|Governor Syed Ahmed felicitates mountaineer Premlata Agarwal on International Women’s Day in Ranchi on Friday and (above) the gathering. Pictures by Hardeep Singh
Ranchi, March 8: Governor Syed Ahmed’s inspiration is three years older than the 102-year-old International Women’s Day, first celebrated in the western world in 1911.
“Main mahfuz hoon kyunki meri maa mere saath hai,” 68-year-old Ahmed said about his 105-year-old mother Sayra Khatun on Friday while talking about the power of women as change-agents.
Earlier, the governor addressed women at an event hosted by the department of water and sanitation in Doranda, the high point being a thought-provoking couplet.
“Tere shane pe yeh aanchal bahut hee khub hai par iss aanchal ko parcham bana leti to achchha tha (The piece of cloth on your shoulder looks beautiful, but it would have been better had you made a flag out of it),” he said.
Mountaineer Premlata Agarwal, sportsperson Prerna Agarwal and rural social worker crusading against open defecation Naina Madhu, felicitated by the governor on the occasion, seemed to have imbibed the philosophy in practical terms.
Ahmed also told the gathering of grassroots and urban women achievers, bureaucrats and others that the police had been directed to beef up law and order across the state. “I request women to neither tolerate crime before their eyes nor fall prey to crime themselves. Any woman apprehending an untoward incident can approach the police for safety,” he said.
Quoting Swami Vivekananda, who had said “The best thermometer to the progress of a nation is its treatment of its women”, the governor added that women’s education was a key indicator of socio-economic development. He also expressed his concern over Jharkhand’s girl child literacy rate that was less than the national average.
Additional chief secretary Sudhir Prasad, who heads water and sanitation department, urged the need for departmental convergence at the rural level.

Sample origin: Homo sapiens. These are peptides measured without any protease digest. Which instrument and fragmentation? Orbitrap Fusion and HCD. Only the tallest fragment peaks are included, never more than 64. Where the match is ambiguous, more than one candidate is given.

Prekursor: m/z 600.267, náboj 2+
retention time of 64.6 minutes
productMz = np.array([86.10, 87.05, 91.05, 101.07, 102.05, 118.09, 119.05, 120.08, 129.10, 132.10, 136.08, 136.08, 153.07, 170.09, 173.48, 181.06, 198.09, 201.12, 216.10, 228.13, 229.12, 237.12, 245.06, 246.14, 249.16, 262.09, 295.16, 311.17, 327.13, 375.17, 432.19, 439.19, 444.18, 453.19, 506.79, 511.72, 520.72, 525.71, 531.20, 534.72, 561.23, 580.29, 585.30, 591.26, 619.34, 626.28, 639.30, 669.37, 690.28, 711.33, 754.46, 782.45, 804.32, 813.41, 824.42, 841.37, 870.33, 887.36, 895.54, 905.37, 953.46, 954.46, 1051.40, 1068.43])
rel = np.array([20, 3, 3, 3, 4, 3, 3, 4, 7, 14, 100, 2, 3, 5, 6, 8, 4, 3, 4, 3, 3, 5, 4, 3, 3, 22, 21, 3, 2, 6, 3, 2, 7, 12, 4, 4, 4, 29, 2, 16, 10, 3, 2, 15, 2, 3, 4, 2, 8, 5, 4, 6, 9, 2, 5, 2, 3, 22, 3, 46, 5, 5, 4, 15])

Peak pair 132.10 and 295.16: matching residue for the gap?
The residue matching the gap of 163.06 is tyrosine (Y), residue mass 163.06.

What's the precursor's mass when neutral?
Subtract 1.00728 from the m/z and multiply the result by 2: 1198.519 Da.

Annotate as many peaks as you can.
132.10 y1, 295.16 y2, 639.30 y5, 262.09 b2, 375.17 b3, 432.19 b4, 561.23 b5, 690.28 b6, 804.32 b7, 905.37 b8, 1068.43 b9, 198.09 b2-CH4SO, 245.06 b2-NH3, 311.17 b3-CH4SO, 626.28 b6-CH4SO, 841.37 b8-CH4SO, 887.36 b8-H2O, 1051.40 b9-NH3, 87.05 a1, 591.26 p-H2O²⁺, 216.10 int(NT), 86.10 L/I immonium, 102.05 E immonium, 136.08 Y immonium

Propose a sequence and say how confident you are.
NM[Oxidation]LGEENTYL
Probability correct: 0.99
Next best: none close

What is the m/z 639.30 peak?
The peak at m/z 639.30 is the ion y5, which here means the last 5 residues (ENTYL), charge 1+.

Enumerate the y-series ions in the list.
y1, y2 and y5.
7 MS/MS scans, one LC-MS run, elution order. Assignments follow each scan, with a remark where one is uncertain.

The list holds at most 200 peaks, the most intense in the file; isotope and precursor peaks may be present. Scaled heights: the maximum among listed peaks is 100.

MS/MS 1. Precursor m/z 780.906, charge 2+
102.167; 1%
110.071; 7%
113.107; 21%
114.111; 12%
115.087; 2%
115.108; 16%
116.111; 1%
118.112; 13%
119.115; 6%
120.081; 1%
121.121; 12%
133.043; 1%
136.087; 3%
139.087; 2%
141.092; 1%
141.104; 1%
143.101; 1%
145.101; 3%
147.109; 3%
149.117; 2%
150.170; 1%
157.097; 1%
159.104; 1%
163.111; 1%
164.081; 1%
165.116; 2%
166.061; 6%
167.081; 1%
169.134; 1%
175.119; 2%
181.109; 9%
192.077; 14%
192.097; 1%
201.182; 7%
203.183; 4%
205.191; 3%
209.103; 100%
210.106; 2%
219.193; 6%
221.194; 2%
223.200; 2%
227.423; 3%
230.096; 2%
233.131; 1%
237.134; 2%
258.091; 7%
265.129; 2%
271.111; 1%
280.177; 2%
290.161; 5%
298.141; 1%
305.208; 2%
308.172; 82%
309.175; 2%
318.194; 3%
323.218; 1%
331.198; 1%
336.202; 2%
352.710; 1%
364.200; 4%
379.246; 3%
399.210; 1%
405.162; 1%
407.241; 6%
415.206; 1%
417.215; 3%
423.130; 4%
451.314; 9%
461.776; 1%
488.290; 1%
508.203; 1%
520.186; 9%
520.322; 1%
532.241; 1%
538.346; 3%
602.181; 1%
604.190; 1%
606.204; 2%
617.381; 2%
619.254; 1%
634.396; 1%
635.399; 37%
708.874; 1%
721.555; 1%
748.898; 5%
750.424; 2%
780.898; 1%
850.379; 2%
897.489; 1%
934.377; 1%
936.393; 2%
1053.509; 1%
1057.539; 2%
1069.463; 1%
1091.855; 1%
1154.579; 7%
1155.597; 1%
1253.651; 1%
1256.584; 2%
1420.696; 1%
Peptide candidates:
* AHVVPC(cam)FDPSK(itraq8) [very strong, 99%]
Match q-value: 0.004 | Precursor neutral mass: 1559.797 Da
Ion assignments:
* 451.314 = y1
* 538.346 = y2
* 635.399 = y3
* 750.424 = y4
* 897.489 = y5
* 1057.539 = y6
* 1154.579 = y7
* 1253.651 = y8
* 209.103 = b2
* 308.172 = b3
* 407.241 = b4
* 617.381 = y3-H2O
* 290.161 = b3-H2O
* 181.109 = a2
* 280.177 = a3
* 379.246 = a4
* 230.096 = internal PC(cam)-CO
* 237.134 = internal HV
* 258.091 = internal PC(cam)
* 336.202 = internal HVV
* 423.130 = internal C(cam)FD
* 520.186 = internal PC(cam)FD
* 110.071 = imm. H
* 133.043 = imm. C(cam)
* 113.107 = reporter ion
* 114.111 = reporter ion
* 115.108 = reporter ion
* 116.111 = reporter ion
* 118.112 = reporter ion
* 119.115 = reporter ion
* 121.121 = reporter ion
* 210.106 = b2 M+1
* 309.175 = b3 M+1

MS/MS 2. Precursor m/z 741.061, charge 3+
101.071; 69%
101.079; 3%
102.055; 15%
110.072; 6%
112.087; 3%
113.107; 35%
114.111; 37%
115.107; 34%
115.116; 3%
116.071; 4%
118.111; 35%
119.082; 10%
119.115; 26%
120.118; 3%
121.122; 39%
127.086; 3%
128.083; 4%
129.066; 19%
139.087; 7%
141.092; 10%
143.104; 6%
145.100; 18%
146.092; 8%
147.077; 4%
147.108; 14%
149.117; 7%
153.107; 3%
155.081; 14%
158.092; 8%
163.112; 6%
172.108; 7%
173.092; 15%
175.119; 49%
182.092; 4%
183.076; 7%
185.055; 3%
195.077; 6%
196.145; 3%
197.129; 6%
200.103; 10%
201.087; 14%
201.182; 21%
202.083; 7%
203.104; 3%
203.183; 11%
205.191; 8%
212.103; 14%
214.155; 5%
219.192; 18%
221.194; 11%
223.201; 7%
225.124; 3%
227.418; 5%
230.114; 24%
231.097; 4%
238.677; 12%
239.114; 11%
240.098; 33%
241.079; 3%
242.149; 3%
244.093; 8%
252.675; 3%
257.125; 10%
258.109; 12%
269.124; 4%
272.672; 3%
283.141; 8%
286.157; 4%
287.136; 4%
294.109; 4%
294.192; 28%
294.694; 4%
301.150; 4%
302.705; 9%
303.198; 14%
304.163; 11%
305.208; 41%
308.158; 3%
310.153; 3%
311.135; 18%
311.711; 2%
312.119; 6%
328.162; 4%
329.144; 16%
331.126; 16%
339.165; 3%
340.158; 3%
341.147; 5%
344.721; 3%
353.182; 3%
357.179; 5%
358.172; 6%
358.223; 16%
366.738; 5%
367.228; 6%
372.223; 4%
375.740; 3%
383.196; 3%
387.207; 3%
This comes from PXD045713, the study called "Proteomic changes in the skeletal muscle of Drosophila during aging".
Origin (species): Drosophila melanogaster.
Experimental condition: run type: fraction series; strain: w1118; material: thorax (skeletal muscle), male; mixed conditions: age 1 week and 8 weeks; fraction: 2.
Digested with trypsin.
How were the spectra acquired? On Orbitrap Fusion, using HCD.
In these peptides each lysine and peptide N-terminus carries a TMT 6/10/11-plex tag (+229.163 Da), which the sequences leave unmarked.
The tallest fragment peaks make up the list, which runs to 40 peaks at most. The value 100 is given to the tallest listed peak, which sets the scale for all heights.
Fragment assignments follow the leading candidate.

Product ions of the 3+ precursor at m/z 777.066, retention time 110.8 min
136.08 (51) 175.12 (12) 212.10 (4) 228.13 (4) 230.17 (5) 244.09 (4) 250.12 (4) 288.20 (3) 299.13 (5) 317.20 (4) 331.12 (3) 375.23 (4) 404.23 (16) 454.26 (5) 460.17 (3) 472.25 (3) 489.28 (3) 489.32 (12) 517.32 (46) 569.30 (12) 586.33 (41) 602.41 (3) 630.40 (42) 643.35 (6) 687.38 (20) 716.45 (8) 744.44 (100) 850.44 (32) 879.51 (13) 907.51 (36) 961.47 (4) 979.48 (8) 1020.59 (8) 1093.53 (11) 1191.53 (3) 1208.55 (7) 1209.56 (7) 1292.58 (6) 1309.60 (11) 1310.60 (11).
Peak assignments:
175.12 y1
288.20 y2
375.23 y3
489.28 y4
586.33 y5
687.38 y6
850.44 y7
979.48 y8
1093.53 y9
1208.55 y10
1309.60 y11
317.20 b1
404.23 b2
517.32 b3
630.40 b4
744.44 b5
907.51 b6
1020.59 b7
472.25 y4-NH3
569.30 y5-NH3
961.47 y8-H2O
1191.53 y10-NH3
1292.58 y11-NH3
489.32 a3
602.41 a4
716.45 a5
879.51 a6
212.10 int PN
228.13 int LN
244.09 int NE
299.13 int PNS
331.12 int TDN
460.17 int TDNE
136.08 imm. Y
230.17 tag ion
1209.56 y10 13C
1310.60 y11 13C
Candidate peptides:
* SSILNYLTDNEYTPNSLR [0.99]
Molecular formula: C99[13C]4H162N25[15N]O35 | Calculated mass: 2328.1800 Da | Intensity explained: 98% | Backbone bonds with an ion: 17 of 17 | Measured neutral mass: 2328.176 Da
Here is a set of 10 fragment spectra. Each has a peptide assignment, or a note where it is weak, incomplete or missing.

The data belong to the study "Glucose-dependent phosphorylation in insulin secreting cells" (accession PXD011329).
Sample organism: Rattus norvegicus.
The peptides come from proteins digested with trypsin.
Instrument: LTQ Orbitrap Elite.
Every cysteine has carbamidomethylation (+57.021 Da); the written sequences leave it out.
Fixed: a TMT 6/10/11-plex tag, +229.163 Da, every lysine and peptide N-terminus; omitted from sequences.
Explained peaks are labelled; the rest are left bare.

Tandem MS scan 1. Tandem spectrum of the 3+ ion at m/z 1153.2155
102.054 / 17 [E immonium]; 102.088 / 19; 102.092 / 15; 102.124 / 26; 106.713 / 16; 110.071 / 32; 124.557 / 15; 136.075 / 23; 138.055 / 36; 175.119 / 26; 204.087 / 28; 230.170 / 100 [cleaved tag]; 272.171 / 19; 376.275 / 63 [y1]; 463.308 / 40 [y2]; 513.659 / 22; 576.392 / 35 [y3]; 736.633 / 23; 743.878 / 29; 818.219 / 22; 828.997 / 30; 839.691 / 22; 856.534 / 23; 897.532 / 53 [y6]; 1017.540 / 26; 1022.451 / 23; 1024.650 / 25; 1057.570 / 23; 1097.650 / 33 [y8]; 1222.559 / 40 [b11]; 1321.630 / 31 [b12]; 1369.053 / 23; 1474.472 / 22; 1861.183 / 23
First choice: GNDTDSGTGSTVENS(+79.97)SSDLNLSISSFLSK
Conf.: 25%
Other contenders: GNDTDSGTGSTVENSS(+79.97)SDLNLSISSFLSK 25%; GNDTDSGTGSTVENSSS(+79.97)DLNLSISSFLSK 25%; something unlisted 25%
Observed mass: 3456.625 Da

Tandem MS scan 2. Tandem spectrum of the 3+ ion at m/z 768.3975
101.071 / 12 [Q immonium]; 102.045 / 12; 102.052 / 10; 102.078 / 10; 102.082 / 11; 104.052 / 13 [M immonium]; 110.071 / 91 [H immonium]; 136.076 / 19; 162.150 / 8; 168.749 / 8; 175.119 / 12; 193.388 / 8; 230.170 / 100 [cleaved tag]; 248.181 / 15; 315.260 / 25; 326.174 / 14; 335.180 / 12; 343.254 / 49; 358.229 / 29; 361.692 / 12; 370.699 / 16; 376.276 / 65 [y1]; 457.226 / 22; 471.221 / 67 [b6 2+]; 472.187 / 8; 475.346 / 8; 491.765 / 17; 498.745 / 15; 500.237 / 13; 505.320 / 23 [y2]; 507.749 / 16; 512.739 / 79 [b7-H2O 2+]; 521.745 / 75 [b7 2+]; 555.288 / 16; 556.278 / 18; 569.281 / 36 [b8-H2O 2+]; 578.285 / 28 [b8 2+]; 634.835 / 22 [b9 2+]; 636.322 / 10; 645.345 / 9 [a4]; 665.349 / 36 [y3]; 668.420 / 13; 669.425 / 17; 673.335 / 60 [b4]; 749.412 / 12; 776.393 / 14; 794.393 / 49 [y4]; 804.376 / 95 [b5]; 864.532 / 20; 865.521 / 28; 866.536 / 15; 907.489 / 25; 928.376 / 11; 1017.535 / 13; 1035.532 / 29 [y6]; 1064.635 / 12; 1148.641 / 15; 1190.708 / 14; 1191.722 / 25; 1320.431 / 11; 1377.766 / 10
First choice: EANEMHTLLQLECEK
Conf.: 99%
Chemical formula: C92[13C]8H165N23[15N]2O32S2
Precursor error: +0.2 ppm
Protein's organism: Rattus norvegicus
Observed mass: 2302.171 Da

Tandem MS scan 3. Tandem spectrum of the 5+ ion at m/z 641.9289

“Development in villages will be possible only when four basic departments — water and sanitation, social welfare as well as health and education work together,” he said.
He also gave a pragmatic solution.
“We have to empower five rural women, the mukhiya who represents Panchayati Raj, the sahiya who takes health to every household, the jal sahiya, who teaches the community about water and sanitation, the anganwadi worker in charge of social welfare and schoolteacher. These five will be an integral part of every village water and sanitation committee to fight disease, malnutrition and inspire more girls to go to schools,” he said, adding there was no substitute for convergence for big changes.
Mridula Sinha, principal secretary, department of social welfare, in her address, remarked that 2012 was the year of the girl child while 2013 was taking it forward by being the year for adolescent girls.
Her department, she said, was committed to curbing school dropout rates and female trafficking.
State women’s commission chairperson and noted educator Hemlata S. Mohan asked sahiyas and jal sahiyas present on the occasion to fight female foeticide.
“I request you to inform the police or us about illegal ultrasound clinics and keep tabs on people opting for sex determination. You have to be the change-makers,” she said.
Though International Women’s Day was first observed in 1911, it was held on March 18 in a handful of European nations.
In 1977, the United Nations started observing the day worldwide on March 8. But the century-old commemoration was celebrated in 2011 with events in more than 100 countries.